Eagle Scout project transforms Baby Agnes Doe memorial

For the past year, Jonathan Hampton, an eleventh grade student at Tyrone Area High School, has been working to fulfill the requirements to become an Eagle Scout.
His project idea was to update the memorial grave site for Baby Agnes Doe in Oak Grove Cemetery.
On February 5, 1987, the remains of a female infant were discovered in an abandoned dump on Kerbaugh Road near Bellwood. After months of investigation, the remains of the baby were turned over to the Knights of Columbus.
A “Mass of the Angels” was celebrated on June 20, 1987, giving the child the dignified Christian burial that she deserved. She was then given the name Baby Agnes Doe, after Saint Agnes, the patron Saint of little girls.
Her remains were then buried in a plot of land set aside by St. Matthew Parish that would serve as a focal point for Pro-Life activities.
Each year, the Annual Respect Life March is held in January. The event begins with a prayer service in St. Matthew Church and then participants walk the 1.25 miles to Oak Grove Cemetery to the grave of Baby Agnes Doe for another short prayer service.
What has happened over the years is grave stones began crowding the existing site. To help remedy this, Jonathan began to make plans to move the grave site and create a memorial large enough to support the gathering held there each January.
Last March, Hampton starting putting together his ideas for the new memorial. By October, the physical work began.
Ray’s Burial Vault helped get things started by moving the actual grave site to a large open area at the other end of the cemetery.
A statue was then chosen and purchased from Mayes Memorials.
Pavers were placed around the grave to create an area to gather.
The 20th Annual Respect Life March will be held tomorrow and participants will gather for the first time at the new monument.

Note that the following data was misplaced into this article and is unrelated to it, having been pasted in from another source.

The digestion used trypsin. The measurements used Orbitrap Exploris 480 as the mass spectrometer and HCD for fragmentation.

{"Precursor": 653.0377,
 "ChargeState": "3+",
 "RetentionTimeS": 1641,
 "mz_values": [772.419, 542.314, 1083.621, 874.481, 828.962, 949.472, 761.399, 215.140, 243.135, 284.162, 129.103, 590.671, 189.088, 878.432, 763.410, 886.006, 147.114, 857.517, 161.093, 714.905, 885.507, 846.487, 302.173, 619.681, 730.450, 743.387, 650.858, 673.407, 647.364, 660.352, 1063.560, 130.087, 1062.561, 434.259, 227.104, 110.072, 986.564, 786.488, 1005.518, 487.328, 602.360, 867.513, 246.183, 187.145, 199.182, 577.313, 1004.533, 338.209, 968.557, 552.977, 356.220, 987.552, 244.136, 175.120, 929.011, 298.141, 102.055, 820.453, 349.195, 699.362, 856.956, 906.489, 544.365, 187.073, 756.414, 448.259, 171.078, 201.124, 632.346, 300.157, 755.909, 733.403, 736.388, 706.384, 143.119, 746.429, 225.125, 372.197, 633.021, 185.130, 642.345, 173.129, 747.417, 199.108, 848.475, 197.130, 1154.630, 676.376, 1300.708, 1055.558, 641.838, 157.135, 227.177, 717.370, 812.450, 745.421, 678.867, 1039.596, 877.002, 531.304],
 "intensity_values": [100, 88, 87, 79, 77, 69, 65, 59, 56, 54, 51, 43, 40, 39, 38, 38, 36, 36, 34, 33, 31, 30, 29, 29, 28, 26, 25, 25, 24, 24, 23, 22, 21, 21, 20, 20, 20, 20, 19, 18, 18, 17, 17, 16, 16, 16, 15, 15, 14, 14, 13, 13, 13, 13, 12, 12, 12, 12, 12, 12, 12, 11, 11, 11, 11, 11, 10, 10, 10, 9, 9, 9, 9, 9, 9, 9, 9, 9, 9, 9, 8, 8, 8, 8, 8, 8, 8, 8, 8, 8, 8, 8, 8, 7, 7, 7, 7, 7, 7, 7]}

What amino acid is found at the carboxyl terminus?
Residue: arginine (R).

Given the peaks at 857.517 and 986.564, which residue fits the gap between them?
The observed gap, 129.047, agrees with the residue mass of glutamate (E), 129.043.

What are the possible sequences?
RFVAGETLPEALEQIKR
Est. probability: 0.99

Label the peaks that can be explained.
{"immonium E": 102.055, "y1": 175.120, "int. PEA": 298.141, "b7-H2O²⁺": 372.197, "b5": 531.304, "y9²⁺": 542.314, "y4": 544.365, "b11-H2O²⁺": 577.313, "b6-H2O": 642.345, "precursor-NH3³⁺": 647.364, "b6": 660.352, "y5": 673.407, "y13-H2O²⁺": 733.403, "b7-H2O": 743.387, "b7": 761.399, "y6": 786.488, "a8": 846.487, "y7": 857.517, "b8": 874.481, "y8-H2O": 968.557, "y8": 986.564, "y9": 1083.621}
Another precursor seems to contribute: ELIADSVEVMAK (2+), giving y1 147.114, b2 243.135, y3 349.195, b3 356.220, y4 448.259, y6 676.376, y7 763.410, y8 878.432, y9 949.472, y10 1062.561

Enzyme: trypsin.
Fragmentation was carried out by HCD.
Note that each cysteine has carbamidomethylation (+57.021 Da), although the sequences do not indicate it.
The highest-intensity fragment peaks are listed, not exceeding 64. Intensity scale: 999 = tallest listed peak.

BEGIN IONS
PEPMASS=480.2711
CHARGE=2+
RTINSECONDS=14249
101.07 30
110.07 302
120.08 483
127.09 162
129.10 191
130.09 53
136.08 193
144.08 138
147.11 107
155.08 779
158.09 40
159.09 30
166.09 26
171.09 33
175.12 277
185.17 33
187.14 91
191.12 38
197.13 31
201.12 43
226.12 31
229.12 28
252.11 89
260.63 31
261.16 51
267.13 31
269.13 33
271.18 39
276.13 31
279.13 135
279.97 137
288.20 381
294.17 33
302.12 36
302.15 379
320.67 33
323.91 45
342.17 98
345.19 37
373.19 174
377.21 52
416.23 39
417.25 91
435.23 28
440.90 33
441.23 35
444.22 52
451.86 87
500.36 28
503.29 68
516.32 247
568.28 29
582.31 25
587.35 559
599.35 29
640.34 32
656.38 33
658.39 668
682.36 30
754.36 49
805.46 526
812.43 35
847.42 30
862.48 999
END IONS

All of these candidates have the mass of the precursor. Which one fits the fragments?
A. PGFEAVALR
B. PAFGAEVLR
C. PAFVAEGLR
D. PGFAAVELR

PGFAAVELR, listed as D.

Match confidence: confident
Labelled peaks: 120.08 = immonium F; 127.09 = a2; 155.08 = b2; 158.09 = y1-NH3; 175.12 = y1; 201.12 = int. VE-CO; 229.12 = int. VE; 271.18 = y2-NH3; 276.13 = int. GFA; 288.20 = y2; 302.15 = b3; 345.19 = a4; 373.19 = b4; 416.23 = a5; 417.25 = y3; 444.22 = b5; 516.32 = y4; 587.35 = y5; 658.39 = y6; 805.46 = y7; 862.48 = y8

But while it may be ready for visitors, Hampton said the project is not completely done. Plans still include the addition of benches and some further landscaping. He anticipates the final project will be complete this spring.
Jonathan wanted to express his thanks to the many people and organizations that have helped throughout this process.
He said Mayes Memorials placed the statue and helped move the dedication stone from the old site to its new home. Ray’s Burial Vault moved the grave site and New Enterprise donated the underlayment material (screenings) for the project.
Also, the Knights of Columbus from St. Matthew Church, gave a monetary donation to help pay for the statue.
Although he hasn’t come up with a final tally, Jonathan estimates the project’s cost, once complete, will exceed $5,000. Currently, about $1,200 more is needed to cover costs. A fundraiser will be planned at a later date to help raise the necessary funds.
Anyone who wishes to make a donation is invited to send a check, made payable to Jonathan Hampton, c/o Eagle Scout Project, 410 Park Avenue, Tyrone, Pa. 16686.
For questions, call 684-4099.
Jonathan wanted to say, “thank you to everyone who has helped with this project.”
Community members can see Jonathan’s work tomorrow when the 20th Annual Respect Life March will be held beginning at noon at St. Matthew Church. Participants will then walk to the grave site of Baby Agnes Doe where a short prayer service will be held.
A hot luncheon will be served in the parish hall after the march.
Individuals are encouraged to bring a sign; those unable to walk this distance can feel free to join in by driving at the end of the procession.
The march is sponsored by the St. Gregory Council No. 1218 Knights of Columbus.
Jonathan is a member of Troop No. 20 from the Church of the Good Shepherd. He has been involved with Scouts for about nine years. His Scoutmaster is Cummins McNitt and his dad, Wilson Hampton, Jr., serves as Assistant Scoutmaster.